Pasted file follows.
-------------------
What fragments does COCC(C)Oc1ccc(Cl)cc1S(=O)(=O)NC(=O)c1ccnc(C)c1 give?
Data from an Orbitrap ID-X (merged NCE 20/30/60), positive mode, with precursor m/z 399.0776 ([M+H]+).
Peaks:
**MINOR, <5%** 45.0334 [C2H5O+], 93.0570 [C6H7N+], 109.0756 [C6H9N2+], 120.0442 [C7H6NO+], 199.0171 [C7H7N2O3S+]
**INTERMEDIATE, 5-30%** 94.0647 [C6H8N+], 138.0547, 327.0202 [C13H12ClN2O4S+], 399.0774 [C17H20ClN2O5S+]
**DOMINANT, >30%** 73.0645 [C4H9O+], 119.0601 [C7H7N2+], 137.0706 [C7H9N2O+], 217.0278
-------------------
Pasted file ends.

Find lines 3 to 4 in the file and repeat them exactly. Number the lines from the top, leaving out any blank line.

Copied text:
Peaks:
**MINOR, <5%** 45.0334 [C2H5O+], 93.0570 [C6H7N+], 109.0756 [C6H9N2+], 120.0442 [C7H6NO+], 199.0171 [C7H7N2O3S+]